For Problem #2, I would say that all 100 men get killed. I am basing it on the Khan Academy explanation of the Blue Forehead problem

For Problem #3, It seems like the optimal answer is for Pirate #5 to give himself 98 coins, Pirate #4 one coin, and Pirate #2 one coin. (Pirate #1 knows that he can get all the coins if it ever gets down to two pirates. So he'll vote down every proposal. And Pirate #3 knows that he can get 100 coins, if it ever gets down to three pirates (because at that point, pirate #2 will vote for pretty much anything, lest he die!) And Pirate #4 knows that if it ever gets down to four pirates left, he will need to satisfy two out of three, and there's no way he'll be able to do that (since #1 and #3 won't vote his way no matter what). So he'll take whatever he can get. So no sense in giving any to pirates 1 or 3, because you'll never get their vote.

So by giving pirates 2 and 4 one coin each, you are buying their votes.

more than 2 years ago

Federal Contractors Are $600 Screwdrivers

Chapter80 Re:Um.... (593 comments)

As a small businessperson, I can tell you that the overwhelming amount of bullshit required to bid on government contracts (especially Federal government contracts), combined with a low probability of successful bids, means that it's imperative that you inflate the bids to cover costs, or avoid bidding on them.

Want to cut the price? Cut out the red tape.

more than 2 years ago

When Having the US Debt Paid Off Was a Problem

Chapter80 Re:a quick note from our sponsors: (633 comments)

Except that nearly every person I know (and apparently a lot of Americans/Greeks/nations.) have a very hard time distinguishing "money that can be spent" from "money that should be spent". The instant it was possible (economically and politically) for economies to borrow heavily, wasteful spending was probably inevitable.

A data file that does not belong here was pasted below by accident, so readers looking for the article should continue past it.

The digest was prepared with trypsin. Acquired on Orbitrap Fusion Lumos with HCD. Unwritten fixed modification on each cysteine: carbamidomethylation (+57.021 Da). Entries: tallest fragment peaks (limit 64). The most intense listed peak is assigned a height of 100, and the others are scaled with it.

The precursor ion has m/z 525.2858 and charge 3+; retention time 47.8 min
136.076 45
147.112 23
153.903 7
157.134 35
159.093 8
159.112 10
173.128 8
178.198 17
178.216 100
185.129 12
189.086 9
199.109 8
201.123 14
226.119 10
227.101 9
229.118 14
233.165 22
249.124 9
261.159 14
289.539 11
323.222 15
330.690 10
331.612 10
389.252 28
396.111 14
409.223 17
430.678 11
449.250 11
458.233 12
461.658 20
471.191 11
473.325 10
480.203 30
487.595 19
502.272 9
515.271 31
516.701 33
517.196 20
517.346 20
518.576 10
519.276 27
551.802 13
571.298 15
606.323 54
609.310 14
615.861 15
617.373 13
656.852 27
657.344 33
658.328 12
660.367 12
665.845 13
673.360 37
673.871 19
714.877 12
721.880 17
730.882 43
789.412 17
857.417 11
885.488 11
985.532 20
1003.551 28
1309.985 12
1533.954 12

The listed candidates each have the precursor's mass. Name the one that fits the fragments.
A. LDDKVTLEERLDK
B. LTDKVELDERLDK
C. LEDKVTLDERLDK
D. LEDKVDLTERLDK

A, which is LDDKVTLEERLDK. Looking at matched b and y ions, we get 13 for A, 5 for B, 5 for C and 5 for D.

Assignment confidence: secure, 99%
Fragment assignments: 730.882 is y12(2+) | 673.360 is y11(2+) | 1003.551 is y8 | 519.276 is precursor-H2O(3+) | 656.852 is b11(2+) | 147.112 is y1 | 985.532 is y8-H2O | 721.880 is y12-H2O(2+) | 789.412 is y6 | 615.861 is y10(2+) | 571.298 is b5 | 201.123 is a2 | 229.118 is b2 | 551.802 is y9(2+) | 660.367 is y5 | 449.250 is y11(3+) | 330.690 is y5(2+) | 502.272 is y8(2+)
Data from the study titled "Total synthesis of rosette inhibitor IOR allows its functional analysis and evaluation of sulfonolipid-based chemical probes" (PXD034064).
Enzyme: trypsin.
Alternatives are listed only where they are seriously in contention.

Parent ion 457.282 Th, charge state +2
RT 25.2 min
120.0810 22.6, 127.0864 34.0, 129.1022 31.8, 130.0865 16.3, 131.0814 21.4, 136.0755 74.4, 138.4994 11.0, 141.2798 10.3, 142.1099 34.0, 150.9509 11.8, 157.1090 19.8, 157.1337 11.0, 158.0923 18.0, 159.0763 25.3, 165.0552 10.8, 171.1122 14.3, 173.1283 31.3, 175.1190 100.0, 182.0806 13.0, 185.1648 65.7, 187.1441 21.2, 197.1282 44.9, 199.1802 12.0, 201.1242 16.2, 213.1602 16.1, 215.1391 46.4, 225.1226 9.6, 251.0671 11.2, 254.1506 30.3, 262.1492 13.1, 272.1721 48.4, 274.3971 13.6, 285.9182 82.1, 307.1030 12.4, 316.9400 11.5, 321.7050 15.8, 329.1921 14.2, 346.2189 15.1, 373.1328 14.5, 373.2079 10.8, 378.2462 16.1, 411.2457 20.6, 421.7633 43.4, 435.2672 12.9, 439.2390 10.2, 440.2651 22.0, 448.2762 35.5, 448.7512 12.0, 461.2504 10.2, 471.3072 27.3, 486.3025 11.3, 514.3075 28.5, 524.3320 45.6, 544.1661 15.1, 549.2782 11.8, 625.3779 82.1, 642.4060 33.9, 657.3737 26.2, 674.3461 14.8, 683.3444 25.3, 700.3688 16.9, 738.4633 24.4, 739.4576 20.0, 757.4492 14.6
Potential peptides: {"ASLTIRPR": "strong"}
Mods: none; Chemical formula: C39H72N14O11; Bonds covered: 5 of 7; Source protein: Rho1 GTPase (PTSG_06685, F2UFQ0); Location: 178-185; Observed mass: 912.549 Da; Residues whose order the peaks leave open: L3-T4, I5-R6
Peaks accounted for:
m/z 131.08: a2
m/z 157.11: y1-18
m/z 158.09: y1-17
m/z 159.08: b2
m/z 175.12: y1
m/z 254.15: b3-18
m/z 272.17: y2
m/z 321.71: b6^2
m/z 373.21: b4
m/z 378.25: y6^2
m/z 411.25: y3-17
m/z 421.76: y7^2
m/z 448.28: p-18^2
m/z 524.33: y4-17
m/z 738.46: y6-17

I'm not disagreeing with you that many people have that issue. Business leaders tend not to have that issue. They separate spending into two buckets - capital spending and operational spending. Typically, capital expenditures will have an expected payback.

Congressmen and women tend not to be business people, and have different measures than business people. While a corporate CEO often has the long term health of the company as a goal, Congressmen are rewarded with re-election, often without regard for fiscal sanity. That's why I tend to give "extra" credit to politicians who are fiscally sane, even if they pass on projects that can benefit me personally; because they are actually using their brains to make decisions, rather than using popular opinion to try to ensure their own job security.

more than 2 years ago

When Having the US Debt Paid Off Was a Problem

Chapter80 Re:a quick note from our sponsors: (633 comments)

How is one not related to the other silly neocon?

Hard to decipher your meaningless question, but I'll try. How is "one" (historic debt) not related to "the other silly neocon"? Presumably you think that borrowing and spending wastefully is a silly neocon. OK, if you think so.

There's a huge difference between borrowing to spend on projects that have a payback, and borrowing a shitload of money and having a huge party of wasteful spending. If you don't understand that, you probably have reading comprehension issues or other major issues.

Businesses make these decisions all the time. It's really not a hard concept. But neither is a silly neocon, as far as I am concerned.

more than 2 years ago

When Having the US Debt Paid Off Was a Problem

Chapter80 Re:a quick note from our sponsors: (633 comments) long as you can identify projects that really will have a long term payoff. Housing fit the bill, until it didn't.

I never thought housing fit the bill.